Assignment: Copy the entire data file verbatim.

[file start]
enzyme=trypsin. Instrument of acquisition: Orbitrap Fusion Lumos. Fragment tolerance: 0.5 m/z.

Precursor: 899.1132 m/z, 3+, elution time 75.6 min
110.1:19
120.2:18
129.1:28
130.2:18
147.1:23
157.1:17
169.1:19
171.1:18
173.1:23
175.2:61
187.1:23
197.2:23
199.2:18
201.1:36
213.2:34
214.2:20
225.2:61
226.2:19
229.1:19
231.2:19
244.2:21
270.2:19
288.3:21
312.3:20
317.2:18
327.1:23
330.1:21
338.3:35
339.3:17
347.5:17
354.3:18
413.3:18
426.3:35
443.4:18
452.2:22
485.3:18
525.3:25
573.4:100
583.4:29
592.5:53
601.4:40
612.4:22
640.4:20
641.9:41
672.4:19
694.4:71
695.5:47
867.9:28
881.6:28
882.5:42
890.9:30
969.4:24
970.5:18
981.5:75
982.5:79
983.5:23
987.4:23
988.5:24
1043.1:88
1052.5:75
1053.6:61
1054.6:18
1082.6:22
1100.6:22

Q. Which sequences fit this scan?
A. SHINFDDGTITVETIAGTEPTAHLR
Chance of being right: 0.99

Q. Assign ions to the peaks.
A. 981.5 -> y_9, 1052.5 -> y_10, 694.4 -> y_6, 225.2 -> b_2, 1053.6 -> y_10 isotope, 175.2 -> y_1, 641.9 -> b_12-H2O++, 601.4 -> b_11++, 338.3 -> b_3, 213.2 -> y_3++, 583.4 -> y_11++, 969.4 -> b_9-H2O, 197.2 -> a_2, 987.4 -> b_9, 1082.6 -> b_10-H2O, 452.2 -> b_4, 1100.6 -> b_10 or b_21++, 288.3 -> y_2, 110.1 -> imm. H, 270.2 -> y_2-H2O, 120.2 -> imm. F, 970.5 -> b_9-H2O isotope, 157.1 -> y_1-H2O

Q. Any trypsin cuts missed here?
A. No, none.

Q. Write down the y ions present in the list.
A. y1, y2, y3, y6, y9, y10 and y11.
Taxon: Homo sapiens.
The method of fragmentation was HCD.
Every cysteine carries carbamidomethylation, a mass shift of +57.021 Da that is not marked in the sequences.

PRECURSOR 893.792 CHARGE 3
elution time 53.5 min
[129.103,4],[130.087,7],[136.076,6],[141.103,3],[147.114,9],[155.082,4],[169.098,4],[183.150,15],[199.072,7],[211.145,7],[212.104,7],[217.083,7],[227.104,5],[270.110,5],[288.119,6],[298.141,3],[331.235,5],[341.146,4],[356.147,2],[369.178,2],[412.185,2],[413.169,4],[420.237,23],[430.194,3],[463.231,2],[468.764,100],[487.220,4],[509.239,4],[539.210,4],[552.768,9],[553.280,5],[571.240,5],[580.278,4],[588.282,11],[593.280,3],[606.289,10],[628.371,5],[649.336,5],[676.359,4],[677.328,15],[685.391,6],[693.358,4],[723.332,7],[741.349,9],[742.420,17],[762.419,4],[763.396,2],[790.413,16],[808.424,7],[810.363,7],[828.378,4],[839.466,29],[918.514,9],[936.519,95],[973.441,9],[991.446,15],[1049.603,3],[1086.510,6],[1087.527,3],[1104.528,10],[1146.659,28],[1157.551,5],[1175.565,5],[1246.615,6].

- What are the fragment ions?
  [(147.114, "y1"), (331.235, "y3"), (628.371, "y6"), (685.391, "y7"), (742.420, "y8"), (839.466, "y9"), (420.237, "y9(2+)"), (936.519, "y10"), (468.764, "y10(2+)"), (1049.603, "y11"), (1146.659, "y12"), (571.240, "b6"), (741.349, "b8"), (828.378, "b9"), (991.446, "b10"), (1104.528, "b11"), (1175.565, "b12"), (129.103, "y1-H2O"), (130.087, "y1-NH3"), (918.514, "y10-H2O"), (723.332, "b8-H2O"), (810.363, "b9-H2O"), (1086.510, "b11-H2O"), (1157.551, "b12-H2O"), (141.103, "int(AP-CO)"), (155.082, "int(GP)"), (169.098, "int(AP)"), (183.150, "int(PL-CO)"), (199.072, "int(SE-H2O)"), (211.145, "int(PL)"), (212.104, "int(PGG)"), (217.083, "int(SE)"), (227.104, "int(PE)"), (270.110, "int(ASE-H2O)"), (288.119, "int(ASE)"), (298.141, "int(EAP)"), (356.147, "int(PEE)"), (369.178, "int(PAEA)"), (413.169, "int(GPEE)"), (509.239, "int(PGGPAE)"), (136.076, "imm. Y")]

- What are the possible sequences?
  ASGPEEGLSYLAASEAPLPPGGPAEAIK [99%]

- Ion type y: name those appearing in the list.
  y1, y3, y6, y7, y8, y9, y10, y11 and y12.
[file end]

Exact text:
enzyme=trypsin. Instrument of acquisition: Orbitrap Fusion Lumos. Fragment tolerance: 0.5 m/z.

Precursor: 899.1132 m/z, 3+, elution time 75.6 min
110.1:19
120.2:18
129.1:28
130.2:18
147.1:23
157.1:17
169.1:19
171.1:18
173.1:23
175.2:61
187.1:23
197.2:23
199.2:18
201.1:36
213.2:34
214.2:20
225.2:61
226.2:19
229.1:19
231.2:19
244.2:21
270.2:19
288.3:21
312.3:20
317.2:18
327.1:23
330.1:21
338.3:35
339.3:17
347.5:17
354.3:18
413.3:18
426.3:35
443.4:18
452.2:22
485.3:18
525.3:25
573.4:100
583.4:29
592.5:53
601.4:40
612.4:22
640.4:20
641.9:41
672.4:19
694.4:71
695.5:47
867.9:28
881.6:28
882.5:42
890.9:30
969.4:24
970.5:18
981.5:75
982.5:79
983.5:23
987.4:23
988.5:24
1043.1:88
1052.5:75
1053.6:61
1054.6:18
1082.6:22
1100.6:22

Q. Which sequences fit this scan?
A. SHINFDDGTITVETIAGTEPTAHLR
Chance of being right: 0.99

Q. Assign ions to the peaks.
A. 981.5 -> y_9, 1052.5 -> y_10, 694.4 -> y_6, 225.2 -> b_2, 1053.6 -> y_10 isotope, 175.2 -> y_1, 641.9 -> b_12-H2O++, 601.4 -> b_11++, 338.3 -> b_3, 213.2 -> y_3++, 583.4 -> y_11++, 969.4 -> b_9-H2O, 197.2 -> a_2, 987.4 -> b_9, 1082.6 -> b_10-H2O, 452.2 -> b_4, 1100.6 -> b_10 or b_21++, 288.3 -> y_2, 110.1 -> imm. H, 270.2 -> y_2-H2O, 120.2 -> imm. F, 970.5 -> b_9-H2O isotope, 157.1 -> y_1-H2O

Q. Any trypsin cuts missed here?
A. No, none.

Q. Write down the y ions present in the list.
A. y1, y2, y3, y6, y9, y10 and y11.
Taxon: Homo sapiens.
The method of fragmentation was HCD.
Every cysteine carries carbamidomethylation, a mass shift of +57.021 Da that is not marked in the sequences.

PRECURSOR 893.792 CHARGE 3
elution time 53.5 min
[129.103,4],[130.087,7],[136.076,6],[141.103,3],[147.114,9],[155.082,4],[169.098,4],[183.150,15],[199.072,7],[211.145,7],[212.104,7],[217.083,7],[227.104,5],[270.110,5],[288.119,6],[298.141,3],[331.235,5],[341.146,4],[356.147,2],[369.178,2],[412.185,2],[413.169,4],[420.237,23],[430.194,3],[463.231,2],[468.764,100],[487.220,4],[509.239,4],[539.210,4],[552.768,9],[553.280,5],[571.240,5],[580.278,4],[588.282,11],[593.280,3],[606.289,10],[628.371,5],[649.336,5],[676.359,4],[677.328,15],[685.391,6],[693.358,4],[723.332,7],[741.349,9],[742.420,17],[762.419,4],[763.396,2],[790.413,16],[808.424,7],[810.363,7],[828.378,4],[839.466,29],[918.514,9],[936.519,95],[973.441,9],[991.446,15],[1049.603,3],[1086.510,6],[1087.527,3],[1104.528,10],[1146.659,28],[1157.551,5],[1175.565,5],[1246.615,6].

- What are the fragment ions?
  [(147.114, "y1"), (331.235, "y3"), (628.371, "y6"), (685.391, "y7"), (742.420, "y8"), (839.466, "y9"), (420.237, "y9(2+)"), (936.519, "y10"), (468.764, "y10(2+)"), (1049.603, "y11"), (1146.659, "y12"), (571.240, "b6"), (741.349, "b8"), (828.378, "b9"), (991.446, "b10"), (1104.528, "b11"), (1175.565, "b12"), (129.103, "y1-H2O"), (130.087, "y1-NH3"), (918.514, "y10-H2O"), (723.332, "b8-H2O"), (810.363, "b9-H2O"), (1086.510, "b11-H2O"), (1157.551, "b12-H2O"), (141.103, "int(AP-CO)"), (155.082, "int(GP)"), (169.098, "int(AP)"), (183.150, "int(PL-CO)"), (199.072, "int(SE-H2O)"), (211.145, "int(PL)"), (212.104, "int(PGG)"), (217.083, "int(SE)"), (227.104, "int(PE)"), (270.110, "int(ASE-H2O)"), (288.119, "int(ASE)"), (298.141, "int(EAP)"), (356.147, "int(PEE)"), (369.178, "int(PAEA)"), (413.169, "int(GPEE)"), (509.239, "int(PGGPAE)"), (136.076, "imm. Y")]

- What are the possible sequences?
  ASGPEEGLSYLAASEAPLPPGGPAEAIK [99%]

- Ion type y: name those appearing in the list.
  y1, y3, y6, y7, y8, y9, y10, y11 and y12.